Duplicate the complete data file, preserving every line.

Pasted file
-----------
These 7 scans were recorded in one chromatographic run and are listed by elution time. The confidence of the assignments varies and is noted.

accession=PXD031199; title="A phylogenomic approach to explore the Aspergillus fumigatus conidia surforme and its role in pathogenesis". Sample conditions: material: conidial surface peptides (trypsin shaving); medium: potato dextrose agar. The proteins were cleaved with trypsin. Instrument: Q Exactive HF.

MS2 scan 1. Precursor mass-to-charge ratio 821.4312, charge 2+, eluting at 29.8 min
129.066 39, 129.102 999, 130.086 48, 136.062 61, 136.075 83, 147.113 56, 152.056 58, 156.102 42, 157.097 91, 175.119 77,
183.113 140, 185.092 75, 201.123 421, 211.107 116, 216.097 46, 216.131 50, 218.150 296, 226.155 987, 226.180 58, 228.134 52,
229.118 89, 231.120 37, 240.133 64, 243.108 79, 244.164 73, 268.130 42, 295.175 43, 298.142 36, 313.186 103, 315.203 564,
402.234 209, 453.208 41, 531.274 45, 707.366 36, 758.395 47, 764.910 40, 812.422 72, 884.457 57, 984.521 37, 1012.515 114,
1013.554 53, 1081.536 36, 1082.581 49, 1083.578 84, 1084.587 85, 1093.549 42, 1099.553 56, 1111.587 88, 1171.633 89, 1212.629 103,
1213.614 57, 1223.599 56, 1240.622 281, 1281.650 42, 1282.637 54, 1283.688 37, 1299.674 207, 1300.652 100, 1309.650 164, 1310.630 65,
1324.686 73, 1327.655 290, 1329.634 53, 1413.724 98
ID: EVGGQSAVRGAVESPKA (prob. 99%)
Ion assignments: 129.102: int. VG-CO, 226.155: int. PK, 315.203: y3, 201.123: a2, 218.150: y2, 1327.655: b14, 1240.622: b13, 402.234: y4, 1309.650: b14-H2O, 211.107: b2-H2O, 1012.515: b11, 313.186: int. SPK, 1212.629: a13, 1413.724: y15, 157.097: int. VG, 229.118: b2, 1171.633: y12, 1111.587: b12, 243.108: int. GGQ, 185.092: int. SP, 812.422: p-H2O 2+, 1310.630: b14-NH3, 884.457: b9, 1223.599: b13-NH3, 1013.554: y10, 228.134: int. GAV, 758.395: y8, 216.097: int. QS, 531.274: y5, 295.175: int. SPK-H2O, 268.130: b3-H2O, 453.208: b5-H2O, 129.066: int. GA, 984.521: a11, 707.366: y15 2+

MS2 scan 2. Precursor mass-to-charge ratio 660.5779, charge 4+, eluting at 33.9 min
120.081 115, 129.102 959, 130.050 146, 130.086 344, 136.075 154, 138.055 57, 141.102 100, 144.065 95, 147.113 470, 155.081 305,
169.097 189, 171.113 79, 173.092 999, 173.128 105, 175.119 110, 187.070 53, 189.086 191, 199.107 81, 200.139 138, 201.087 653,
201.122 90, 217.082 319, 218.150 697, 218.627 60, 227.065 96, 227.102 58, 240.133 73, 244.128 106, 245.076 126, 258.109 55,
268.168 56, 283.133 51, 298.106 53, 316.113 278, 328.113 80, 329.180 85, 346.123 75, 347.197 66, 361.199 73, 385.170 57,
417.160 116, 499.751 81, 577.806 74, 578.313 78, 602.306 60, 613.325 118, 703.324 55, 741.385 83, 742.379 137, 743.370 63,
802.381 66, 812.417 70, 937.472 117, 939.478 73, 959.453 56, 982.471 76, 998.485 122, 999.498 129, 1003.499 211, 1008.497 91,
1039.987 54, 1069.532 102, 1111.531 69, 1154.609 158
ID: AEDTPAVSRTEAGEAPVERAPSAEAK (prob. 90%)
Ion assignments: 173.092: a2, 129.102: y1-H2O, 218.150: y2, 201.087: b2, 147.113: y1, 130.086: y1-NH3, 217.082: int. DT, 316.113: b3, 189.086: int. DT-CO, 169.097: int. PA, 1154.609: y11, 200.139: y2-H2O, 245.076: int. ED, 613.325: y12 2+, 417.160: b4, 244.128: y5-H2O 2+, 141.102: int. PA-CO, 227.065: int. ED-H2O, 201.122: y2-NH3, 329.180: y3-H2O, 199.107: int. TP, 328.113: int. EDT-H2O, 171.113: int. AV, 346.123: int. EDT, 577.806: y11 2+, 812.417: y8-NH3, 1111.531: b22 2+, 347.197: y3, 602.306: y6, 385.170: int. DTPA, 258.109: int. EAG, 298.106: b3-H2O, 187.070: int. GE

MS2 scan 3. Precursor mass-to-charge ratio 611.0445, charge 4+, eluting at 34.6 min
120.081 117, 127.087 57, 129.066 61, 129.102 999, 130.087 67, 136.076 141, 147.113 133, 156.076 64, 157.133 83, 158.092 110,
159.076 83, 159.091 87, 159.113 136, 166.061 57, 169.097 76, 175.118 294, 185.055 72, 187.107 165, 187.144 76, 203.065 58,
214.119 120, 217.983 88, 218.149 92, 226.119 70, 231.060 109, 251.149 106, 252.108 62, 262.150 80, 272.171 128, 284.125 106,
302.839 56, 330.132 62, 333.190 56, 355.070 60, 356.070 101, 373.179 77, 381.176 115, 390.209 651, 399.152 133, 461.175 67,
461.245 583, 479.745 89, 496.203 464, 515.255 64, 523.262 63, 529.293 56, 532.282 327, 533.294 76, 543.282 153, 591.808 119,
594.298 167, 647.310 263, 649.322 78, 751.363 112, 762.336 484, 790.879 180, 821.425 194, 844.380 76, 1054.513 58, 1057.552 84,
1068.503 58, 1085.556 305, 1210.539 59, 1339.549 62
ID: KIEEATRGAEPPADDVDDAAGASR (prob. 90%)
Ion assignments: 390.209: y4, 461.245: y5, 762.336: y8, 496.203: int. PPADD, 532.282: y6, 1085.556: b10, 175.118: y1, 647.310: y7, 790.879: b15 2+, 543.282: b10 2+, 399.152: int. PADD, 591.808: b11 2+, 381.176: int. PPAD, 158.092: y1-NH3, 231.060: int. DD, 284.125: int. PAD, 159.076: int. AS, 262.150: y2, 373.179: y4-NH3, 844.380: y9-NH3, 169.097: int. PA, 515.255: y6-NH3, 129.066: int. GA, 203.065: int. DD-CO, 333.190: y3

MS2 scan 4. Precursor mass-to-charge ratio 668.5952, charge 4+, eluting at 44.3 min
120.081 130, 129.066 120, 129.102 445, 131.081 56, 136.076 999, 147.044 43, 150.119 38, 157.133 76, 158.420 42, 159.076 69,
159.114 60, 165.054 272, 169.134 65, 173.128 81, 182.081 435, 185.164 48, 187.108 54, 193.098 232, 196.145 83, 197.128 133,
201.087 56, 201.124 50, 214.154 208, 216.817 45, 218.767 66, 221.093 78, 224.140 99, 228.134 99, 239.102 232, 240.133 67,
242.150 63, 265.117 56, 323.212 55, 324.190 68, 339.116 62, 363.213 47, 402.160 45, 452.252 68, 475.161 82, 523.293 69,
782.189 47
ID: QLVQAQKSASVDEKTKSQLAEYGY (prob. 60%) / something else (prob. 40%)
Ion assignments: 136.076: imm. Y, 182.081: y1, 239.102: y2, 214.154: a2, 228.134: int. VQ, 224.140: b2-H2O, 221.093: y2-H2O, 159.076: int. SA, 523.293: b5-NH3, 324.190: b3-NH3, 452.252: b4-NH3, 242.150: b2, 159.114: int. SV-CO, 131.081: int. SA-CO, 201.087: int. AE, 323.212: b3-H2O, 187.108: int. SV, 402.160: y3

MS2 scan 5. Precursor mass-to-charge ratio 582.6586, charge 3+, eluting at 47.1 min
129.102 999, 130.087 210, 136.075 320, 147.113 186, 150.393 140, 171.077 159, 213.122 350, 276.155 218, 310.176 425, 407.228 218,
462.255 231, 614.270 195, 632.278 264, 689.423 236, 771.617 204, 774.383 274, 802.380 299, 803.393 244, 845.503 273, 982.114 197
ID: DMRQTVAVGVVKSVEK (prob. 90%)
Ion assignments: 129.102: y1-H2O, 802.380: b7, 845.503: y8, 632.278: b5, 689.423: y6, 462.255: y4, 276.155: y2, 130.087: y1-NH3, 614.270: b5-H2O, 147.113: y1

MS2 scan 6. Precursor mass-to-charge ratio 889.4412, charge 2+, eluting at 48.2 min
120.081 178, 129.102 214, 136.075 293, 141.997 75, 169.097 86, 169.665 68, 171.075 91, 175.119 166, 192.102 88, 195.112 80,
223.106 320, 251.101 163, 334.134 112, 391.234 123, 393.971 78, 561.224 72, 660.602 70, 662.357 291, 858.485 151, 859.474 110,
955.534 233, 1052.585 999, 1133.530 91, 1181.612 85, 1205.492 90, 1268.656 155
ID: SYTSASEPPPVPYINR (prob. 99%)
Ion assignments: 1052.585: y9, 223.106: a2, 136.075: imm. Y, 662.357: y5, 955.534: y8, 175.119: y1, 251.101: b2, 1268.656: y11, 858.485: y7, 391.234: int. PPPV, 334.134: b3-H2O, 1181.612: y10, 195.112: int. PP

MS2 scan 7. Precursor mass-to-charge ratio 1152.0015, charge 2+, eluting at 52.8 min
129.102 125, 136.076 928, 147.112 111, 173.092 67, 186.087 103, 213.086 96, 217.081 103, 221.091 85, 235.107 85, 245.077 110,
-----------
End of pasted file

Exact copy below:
These 7 scans were recorded in one chromatographic run and are listed by elution time. The confidence of the assignments varies and is noted.

accession=PXD031199; title="A phylogenomic approach to explore the Aspergillus fumigatus conidia surforme and its role in pathogenesis". Sample conditions: material: conidial surface peptides (trypsin shaving); medium: potato dextrose agar. The proteins were cleaved with trypsin. Instrument: Q Exactive HF.

MS2 scan 1. Precursor mass-to-charge ratio 821.4312, charge 2+, eluting at 29.8 min
129.066 39, 129.102 999, 130.086 48, 136.062 61, 136.075 83, 147.113 56, 152.056 58, 156.102 42, 157.097 91, 175.119 77,
183.113 140, 185.092 75, 201.123 421, 211.107 116, 216.097 46, 216.131 50, 218.150 296, 226.155 987, 226.180 58, 228.134 52,
229.118 89, 231.120 37, 240.133 64, 243.108 79, 244.164 73, 268.130 42, 295.175 43, 298.142 36, 313.186 103, 315.203 564,
402.234 209, 453.208 41, 531.274 45, 707.366 36, 758.395 47, 764.910 40, 812.422 72, 884.457 57, 984.521 37, 1012.515 114,
1013.554 53, 1081.536 36, 1082.581 49, 1083.578 84, 1084.587 85, 1093.549 42, 1099.553 56, 1111.587 88, 1171.633 89, 1212.629 103,
1213.614 57, 1223.599 56, 1240.622 281, 1281.650 42, 1282.637 54, 1283.688 37, 1299.674 207, 1300.652 100, 1309.650 164, 1310.630 65,
1324.686 73, 1327.655 290, 1329.634 53, 1413.724 98
ID: EVGGQSAVRGAVESPKA (prob. 99%)
Ion assignments: 129.102: int. VG-CO, 226.155: int. PK, 315.203: y3, 201.123: a2, 218.150: y2, 1327.655: b14, 1240.622: b13, 402.234: y4, 1309.650: b14-H2O, 211.107: b2-H2O, 1012.515: b11, 313.186: int. SPK, 1212.629: a13, 1413.724: y15, 157.097: int. VG, 229.118: b2, 1171.633: y12, 1111.587: b12, 243.108: int. GGQ, 185.092: int. SP, 812.422: p-H2O 2+, 1310.630: b14-NH3, 884.457: b9, 1223.599: b13-NH3, 1013.554: y10, 228.134: int. GAV, 758.395: y8, 216.097: int. QS, 531.274: y5, 295.175: int. SPK-H2O, 268.130: b3-H2O, 453.208: b5-H2O, 129.066: int. GA, 984.521: a11, 707.366: y15 2+

MS2 scan 2. Precursor mass-to-charge ratio 660.5779, charge 4+, eluting at 33.9 min
120.081 115, 129.102 959, 130.050 146, 130.086 344, 136.075 154, 138.055 57, 141.102 100, 144.065 95, 147.113 470, 155.081 305,
169.097 189, 171.113 79, 173.092 999, 173.128 105, 175.119 110, 187.070 53, 189.086 191, 199.107 81, 200.139 138, 201.087 653,
201.122 90, 217.082 319, 218.150 697, 218.627 60, 227.065 96, 227.102 58, 240.133 73, 244.128 106, 245.076 126, 258.109 55,
268.168 56, 283.133 51, 298.106 53, 316.113 278, 328.113 80, 329.180 85, 346.123 75, 347.197 66, 361.199 73, 385.170 57,
417.160 116, 499.751 81, 577.806 74, 578.313 78, 602.306 60, 613.325 118, 703.324 55, 741.385 83, 742.379 137, 743.370 63,
802.381 66, 812.417 70, 937.472 117, 939.478 73, 959.453 56, 982.471 76, 998.485 122, 999.498 129, 1003.499 211, 1008.497 91,
1039.987 54, 1069.532 102, 1111.531 69, 1154.609 158
ID: AEDTPAVSRTEAGEAPVERAPSAEAK (prob. 90%)
Ion assignments: 173.092: a2, 129.102: y1-H2O, 218.150: y2, 201.087: b2, 147.113: y1, 130.086: y1-NH3, 217.082: int. DT, 316.113: b3, 189.086: int. DT-CO, 169.097: int. PA, 1154.609: y11, 200.139: y2-H2O, 245.076: int. ED, 613.325: y12 2+, 417.160: b4, 244.128: y5-H2O 2+, 141.102: int. PA-CO, 227.065: int. ED-H2O, 201.122: y2-NH3, 329.180: y3-H2O, 199.107: int. TP, 328.113: int. EDT-H2O, 171.113: int. AV, 346.123: int. EDT, 577.806: y11 2+, 812.417: y8-NH3, 1111.531: b22 2+, 347.197: y3, 602.306: y6, 385.170: int. DTPA, 258.109: int. EAG, 298.106: b3-H2O, 187.070: int. GE

MS2 scan 3. Precursor mass-to-charge ratio 611.0445, charge 4+, eluting at 34.6 min
120.081 117, 127.087 57, 129.066 61, 129.102 999, 130.087 67, 136.076 141, 147.113 133, 156.076 64, 157.133 83, 158.092 110,
159.076 83, 159.091 87, 159.113 136, 166.061 57, 169.097 76, 175.118 294, 185.055 72, 187.107 165, 187.144 76, 203.065 58,
214.119 120, 217.983 88, 218.149 92, 226.119 70, 231.060 109, 251.149 106, 252.108 62, 262.150 80, 272.171 128, 284.125 106,
302.839 56, 330.132 62, 333.190 56, 355.070 60, 356.070 101, 373.179 77, 381.176 115, 390.209 651, 399.152 133, 461.175 67,
461.245 583, 479.745 89, 496.203 464, 515.255 64, 523.262 63, 529.293 56, 532.282 327, 533.294 76, 543.282 153, 591.808 119,
594.298 167, 647.310 263, 649.322 78, 751.363 112, 762.336 484, 790.879 180, 821.425 194, 844.380 76, 1054.513 58, 1057.552 84,
1068.503 58, 1085.556 305, 1210.539 59, 1339.549 62
ID: KIEEATRGAEPPADDVDDAAGASR (prob. 90%)
Ion assignments: 390.209: y4, 461.245: y5, 762.336: y8, 496.203: int. PPADD, 532.282: y6, 1085.556: b10, 175.118: y1, 647.310: y7, 790.879: b15 2+, 543.282: b10 2+, 399.152: int. PADD, 591.808: b11 2+, 381.176: int. PPAD, 158.092: y1-NH3, 231.060: int. DD, 284.125: int. PAD, 159.076: int. AS, 262.150: y2, 373.179: y4-NH3, 844.380: y9-NH3, 169.097: int. PA, 515.255: y6-NH3, 129.066: int. GA, 203.065: int. DD-CO, 333.190: y3

MS2 scan 4. Precursor mass-to-charge ratio 668.5952, charge 4+, eluting at 44.3 min
120.081 130, 129.066 120, 129.102 445, 131.081 56, 136.076 999, 147.044 43, 150.119 38, 157.133 76, 158.420 42, 159.076 69,
159.114 60, 165.054 272, 169.134 65, 173.128 81, 182.081 435, 185.164 48, 187.108 54, 193.098 232, 196.145 83, 197.128 133,
201.087 56, 201.124 50, 214.154 208, 216.817 45, 218.767 66, 221.093 78, 224.140 99, 228.134 99, 239.102 232, 240.133 67,
242.150 63, 265.117 56, 323.212 55, 324.190 68, 339.116 62, 363.213 47, 402.160 45, 452.252 68, 475.161 82, 523.293 69,
782.189 47
ID: QLVQAQKSASVDEKTKSQLAEYGY (prob. 60%) / something else (prob. 40%)
Ion assignments: 136.076: imm. Y, 182.081: y1, 239.102: y2, 214.154: a2, 228.134: int. VQ, 224.140: b2-H2O, 221.093: y2-H2O, 159.076: int. SA, 523.293: b5-NH3, 324.190: b3-NH3, 452.252: b4-NH3, 242.150: b2, 159.114: int. SV-CO, 131.081: int. SA-CO, 201.087: int. AE, 323.212: b3-H2O, 187.108: int. SV, 402.160: y3

MS2 scan 5. Precursor mass-to-charge ratio 582.6586, charge 3+, eluting at 47.1 min
129.102 999, 130.087 210, 136.075 320, 147.113 186, 150.393 140, 171.077 159, 213.122 350, 276.155 218, 310.176 425, 407.228 218,
462.255 231, 614.270 195, 632.278 264, 689.423 236, 771.617 204, 774.383 274, 802.380 299, 803.393 244, 845.503 273, 982.114 197
ID: DMRQTVAVGVVKSVEK (prob. 90%)
Ion assignments: 129.102: y1-H2O, 802.380: b7, 845.503: y8, 632.278: b5, 689.423: y6, 462.255: y4, 276.155: y2, 130.087: y1-NH3, 614.270: b5-H2O, 147.113: y1

MS2 scan 6. Precursor mass-to-charge ratio 889.4412, charge 2+, eluting at 48.2 min
120.081 178, 129.102 214, 136.075 293, 141.997 75, 169.097 86, 169.665 68, 171.075 91, 175.119 166, 192.102 88, 195.112 80,
223.106 320, 251.101 163, 334.134 112, 391.234 123, 393.971 78, 561.224 72, 660.602 70, 662.357 291, 858.485 151, 859.474 110,
955.534 233, 1052.585 999, 1133.530 91, 1181.612 85, 1205.492 90, 1268.656 155
ID: SYTSASEPPPVPYINR (prob. 99%)
Ion assignments: 1052.585: y9, 223.106: a2, 136.075: imm. Y, 662.357: y5, 955.534: y8, 175.119: y1, 251.101: b2, 1268.656: y11, 858.485: y7, 391.234: int. PPPV, 334.134: b3-H2O, 1181.612: y10, 195.112: int. PP

MS2 scan 7. Precursor mass-to-charge ratio 1152.0015, charge 2+, eluting at 52.8 min
129.102 125, 136.076 928, 147.112 111, 173.092 67, 186.087 103, 213.086 96, 217.081 103, 221.091 85, 235.107 85, 245.077 110,